He added that the White House wanted to “address both tariff and non-tariff barriers and to achieve fairer and more balanced trade.”

As required by law, Lighthizer sent three separate letters to Congress announcing the intention to open trade talks.

He wrote that the negotiations with Britain would begin “as soon as it’s ready” after Britain’s expected exit from the European Union on March 29.

Lighthizer called the economic partnership between the U.S. and EU the “largest and most complex”in the world, noting the U.S. has a $151 billion trade deficit with the EU

Writing about Japan, Lighthizer said it is “an important but still often underperforming market for U.S. exporters of goods,” noting that Washington also has a large trade deficit with Tokyo.

The top Democrat on the Senate Finance Committee, Oregon’s Ron Wyden, cautioned the administration against making what he called “quick, partial deals.” 

“The administration must take the time to tackle trade barriers comprehensively, including using this opportunity to set a high bar in areas like labor rights, environmental protection and digital trade,” he said.

President Donald Trump imposed tariffs on European steel and aluminum exports earlier this year and has threatened more tariffs on cars as a reaction to what he said were unfair deals that put the U.S. at a disadvantage.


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Earnings Reports Send US Stocks Higher

Major U.S. stock markets made strong gains Tuesday as strong earnings reports encouraged investors.

The Dow Jones industrial average gained 547.87 points, or 2.2 percent, to close at 25,798.42. The Standard & Poor’s 500 rose 59.13 points, or 2.2 percent, to 2,809.92 with all 11 sectors finishing higher. The Nasdaq composite, home to many tech stocks, jumped 214.75 points, or 2.9 percent, to 7,645.49.

New U.S. economic data showing gains in job openings and industrial production also helped buoy prices.

Tuesday’s Dow gain marked a sharp turnaround from some recent trading sessions, when worries about rising interest rates sent stock market indexes down steeply.

Those concerns also pushed down the value of European stocks, but the major indexes in France, Germany and Britain also posted gains Tuesday. 

 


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Earnings Reports Send US Stocks Higher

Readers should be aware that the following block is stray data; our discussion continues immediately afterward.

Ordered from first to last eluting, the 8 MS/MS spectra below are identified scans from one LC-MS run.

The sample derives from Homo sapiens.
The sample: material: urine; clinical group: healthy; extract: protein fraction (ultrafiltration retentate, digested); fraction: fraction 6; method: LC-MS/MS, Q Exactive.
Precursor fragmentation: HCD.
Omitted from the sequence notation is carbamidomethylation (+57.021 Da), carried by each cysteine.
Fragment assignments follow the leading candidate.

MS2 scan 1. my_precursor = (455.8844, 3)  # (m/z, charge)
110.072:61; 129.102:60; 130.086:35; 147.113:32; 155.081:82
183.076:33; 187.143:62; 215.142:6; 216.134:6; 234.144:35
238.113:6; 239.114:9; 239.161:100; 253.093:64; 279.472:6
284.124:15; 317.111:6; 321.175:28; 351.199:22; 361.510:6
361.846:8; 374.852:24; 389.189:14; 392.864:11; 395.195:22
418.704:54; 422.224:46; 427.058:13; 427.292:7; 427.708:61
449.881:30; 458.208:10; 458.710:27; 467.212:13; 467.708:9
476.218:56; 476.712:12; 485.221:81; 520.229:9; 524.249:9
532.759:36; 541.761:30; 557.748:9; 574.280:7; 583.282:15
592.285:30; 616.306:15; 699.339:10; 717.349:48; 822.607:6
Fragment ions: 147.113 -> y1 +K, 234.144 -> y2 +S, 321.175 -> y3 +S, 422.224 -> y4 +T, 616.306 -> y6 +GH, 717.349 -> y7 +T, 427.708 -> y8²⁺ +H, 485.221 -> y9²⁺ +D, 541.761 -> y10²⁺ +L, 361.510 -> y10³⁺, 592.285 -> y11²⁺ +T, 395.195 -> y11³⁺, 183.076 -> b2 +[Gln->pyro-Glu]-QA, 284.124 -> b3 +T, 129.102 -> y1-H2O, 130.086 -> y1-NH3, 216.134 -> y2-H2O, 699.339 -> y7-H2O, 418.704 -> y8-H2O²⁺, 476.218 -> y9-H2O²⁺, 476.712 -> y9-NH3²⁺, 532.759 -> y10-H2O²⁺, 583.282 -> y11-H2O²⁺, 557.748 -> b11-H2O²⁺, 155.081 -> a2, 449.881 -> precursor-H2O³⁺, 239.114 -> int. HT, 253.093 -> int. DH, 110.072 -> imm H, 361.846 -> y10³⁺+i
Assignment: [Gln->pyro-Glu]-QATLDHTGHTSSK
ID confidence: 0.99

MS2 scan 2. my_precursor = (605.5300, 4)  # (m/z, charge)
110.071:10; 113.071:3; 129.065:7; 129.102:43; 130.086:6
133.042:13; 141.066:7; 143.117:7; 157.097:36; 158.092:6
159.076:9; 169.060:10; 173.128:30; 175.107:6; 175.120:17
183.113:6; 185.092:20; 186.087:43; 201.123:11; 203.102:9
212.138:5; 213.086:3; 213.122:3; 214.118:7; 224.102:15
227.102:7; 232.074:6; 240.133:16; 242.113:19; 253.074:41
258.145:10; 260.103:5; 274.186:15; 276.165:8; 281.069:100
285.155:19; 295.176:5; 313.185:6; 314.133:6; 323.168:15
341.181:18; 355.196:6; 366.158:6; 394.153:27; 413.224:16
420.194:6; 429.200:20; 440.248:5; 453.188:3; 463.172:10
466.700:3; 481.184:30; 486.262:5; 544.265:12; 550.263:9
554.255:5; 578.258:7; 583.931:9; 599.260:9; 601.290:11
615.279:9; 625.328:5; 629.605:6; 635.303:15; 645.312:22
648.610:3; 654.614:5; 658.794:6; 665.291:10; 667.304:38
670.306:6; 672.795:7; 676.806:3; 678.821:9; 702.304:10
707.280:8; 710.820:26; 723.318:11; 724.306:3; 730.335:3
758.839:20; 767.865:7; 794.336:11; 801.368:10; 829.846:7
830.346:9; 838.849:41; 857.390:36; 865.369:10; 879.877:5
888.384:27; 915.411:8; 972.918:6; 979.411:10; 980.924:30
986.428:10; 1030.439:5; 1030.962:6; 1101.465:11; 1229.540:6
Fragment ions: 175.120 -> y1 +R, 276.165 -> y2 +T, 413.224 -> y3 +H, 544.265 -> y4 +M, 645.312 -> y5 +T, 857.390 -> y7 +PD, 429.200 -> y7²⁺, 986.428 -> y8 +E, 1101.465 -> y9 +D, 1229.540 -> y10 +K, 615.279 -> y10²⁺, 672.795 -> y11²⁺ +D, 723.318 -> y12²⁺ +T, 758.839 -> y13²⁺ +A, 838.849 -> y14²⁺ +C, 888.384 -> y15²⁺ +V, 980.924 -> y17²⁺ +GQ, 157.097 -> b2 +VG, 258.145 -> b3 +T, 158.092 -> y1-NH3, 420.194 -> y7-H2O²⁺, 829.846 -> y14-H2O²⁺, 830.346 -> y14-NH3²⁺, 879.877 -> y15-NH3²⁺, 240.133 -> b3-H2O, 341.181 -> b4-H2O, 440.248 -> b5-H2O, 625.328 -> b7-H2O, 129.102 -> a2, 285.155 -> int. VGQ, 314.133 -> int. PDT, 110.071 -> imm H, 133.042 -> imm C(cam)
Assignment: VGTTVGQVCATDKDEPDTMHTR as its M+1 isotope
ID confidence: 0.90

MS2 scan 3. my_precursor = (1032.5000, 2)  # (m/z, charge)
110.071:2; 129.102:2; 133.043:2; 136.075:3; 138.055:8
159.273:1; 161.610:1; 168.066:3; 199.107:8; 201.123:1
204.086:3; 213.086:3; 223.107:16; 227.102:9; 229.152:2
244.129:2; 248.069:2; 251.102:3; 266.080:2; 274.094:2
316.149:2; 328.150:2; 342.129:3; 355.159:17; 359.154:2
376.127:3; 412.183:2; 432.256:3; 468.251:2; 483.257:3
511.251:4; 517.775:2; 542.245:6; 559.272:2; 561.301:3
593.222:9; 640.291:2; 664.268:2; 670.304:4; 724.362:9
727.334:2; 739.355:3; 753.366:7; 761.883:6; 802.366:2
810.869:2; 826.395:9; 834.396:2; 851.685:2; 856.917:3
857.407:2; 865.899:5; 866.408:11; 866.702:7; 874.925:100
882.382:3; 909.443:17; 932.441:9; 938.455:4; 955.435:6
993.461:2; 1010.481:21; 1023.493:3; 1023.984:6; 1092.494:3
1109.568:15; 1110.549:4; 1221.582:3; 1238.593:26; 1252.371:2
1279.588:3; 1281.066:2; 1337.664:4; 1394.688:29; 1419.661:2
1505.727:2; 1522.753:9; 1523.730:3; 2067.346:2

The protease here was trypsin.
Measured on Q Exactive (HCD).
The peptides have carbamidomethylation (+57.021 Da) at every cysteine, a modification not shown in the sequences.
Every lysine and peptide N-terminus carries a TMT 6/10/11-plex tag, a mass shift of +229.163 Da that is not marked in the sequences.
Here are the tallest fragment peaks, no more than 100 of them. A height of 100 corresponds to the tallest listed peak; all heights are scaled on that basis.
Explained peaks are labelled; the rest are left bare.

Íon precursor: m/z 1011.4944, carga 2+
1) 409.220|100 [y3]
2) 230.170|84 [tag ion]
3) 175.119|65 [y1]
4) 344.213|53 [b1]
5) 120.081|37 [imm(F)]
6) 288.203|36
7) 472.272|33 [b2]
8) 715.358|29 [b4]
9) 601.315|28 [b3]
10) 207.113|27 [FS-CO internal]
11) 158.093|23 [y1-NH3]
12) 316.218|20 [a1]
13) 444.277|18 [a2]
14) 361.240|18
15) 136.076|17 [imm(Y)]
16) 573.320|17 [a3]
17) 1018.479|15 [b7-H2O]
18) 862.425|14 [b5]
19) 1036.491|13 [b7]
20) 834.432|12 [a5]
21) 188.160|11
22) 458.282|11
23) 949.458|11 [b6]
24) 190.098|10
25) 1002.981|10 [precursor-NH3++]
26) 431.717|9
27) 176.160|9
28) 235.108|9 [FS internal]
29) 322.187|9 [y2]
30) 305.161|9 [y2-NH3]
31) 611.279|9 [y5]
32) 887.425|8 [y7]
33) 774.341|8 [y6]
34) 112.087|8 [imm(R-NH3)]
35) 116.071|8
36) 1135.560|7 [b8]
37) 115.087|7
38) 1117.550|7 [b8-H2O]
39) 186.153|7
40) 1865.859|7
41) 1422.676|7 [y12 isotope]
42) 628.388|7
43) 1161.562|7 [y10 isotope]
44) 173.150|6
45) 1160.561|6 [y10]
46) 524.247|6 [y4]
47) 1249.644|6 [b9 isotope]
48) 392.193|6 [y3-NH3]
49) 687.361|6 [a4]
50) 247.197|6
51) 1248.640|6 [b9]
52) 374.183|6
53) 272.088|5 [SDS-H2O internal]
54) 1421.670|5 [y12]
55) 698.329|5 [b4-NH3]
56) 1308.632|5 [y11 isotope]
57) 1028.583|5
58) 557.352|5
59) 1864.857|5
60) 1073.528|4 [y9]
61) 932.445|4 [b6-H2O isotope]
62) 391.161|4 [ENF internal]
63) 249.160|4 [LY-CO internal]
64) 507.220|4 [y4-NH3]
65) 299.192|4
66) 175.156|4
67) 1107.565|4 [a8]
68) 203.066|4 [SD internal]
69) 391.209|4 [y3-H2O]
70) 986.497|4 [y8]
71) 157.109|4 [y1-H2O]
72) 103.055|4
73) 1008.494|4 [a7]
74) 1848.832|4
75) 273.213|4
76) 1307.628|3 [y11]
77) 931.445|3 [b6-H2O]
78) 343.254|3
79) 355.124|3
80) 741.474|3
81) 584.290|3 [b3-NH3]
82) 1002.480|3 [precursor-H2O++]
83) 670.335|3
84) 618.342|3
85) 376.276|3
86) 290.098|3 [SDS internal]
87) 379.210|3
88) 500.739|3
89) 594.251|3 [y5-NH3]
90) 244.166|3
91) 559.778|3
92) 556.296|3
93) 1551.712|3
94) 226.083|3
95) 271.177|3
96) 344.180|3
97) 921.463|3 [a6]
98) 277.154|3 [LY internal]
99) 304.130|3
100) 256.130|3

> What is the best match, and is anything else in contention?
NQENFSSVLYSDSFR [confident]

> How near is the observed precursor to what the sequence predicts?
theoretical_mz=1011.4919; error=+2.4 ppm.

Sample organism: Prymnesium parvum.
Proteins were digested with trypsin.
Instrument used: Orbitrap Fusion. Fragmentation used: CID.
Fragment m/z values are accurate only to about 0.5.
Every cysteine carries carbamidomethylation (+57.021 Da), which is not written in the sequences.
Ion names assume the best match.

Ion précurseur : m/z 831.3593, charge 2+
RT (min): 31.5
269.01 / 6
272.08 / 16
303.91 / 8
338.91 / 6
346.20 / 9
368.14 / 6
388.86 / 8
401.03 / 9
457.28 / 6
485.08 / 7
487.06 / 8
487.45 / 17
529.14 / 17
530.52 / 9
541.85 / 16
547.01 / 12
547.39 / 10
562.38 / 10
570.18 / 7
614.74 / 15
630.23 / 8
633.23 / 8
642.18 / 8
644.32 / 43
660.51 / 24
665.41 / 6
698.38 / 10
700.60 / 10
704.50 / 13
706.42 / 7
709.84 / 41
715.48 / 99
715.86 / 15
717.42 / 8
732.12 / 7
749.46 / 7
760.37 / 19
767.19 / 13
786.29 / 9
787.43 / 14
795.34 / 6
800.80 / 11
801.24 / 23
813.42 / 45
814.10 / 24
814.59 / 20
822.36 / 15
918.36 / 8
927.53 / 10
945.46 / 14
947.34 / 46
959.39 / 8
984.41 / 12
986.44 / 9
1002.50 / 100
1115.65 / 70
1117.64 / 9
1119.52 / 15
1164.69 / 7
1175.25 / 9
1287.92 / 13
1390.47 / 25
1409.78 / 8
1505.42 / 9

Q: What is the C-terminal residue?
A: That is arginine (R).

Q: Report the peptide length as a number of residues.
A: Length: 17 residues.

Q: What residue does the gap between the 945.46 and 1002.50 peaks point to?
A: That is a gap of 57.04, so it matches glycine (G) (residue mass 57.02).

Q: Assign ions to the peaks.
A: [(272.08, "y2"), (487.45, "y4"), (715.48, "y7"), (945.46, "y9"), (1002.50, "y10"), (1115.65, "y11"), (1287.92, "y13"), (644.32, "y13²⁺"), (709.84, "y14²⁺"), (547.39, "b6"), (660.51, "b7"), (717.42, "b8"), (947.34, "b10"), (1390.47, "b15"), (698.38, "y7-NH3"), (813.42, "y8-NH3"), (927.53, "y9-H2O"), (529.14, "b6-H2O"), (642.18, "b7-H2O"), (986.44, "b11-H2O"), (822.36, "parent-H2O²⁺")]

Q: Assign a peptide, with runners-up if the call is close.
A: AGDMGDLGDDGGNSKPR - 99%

Major U.S. stock markets made strong gains Tuesday as strong earnings reports encouraged investors.

The Dow Jones industrial average gained 547.87 points, or 2.2 percent, to close at 25,798.42. The Standard & Poor’s 500 rose 59.13 points, or 2.2 percent, to 2,809.92 with all 11 sectors finishing higher. The Nasdaq composite, home to many tech stocks, jumped 214.75 points, or 2.9 percent, to 7,645.49.

New U.S. economic data showing gains in job openings and industrial production also helped buoy prices.

Tuesday’s Dow gain marked a sharp turnaround from some recent trading sessions, when worries about rising interest rates sent stock market indexes down steeply.

Those concerns also pushed down the value of European stocks, but the major indexes in France, Germany and Britain also posted gains Tuesday. 

 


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Cosmonaut Describes Aborted Soyuz Launch

Russian cosmonaut Aleksey Ovchinin says the force he felt during a Soyuz emergency landing last week was like having a concrete block on his chest.

Ovchinin and U.S. astronaut Nick Hague spoke separately Tuesday about their frightening experience when an unknown mishap caused their Russian Soyuz to abort its mission 60 kilometers (37 miles) above Kazakhstan.

The spacecraft was on its way to the International Space Station when the emergency lights flashed in the cabin just minutes into the flight.

“There was no time to be nervous because we had to work,” Ovchinin told Russian television. “We had to go through the steps that the crew has to take and prepare for emergency landing … so that the crew is still functioning after landing.”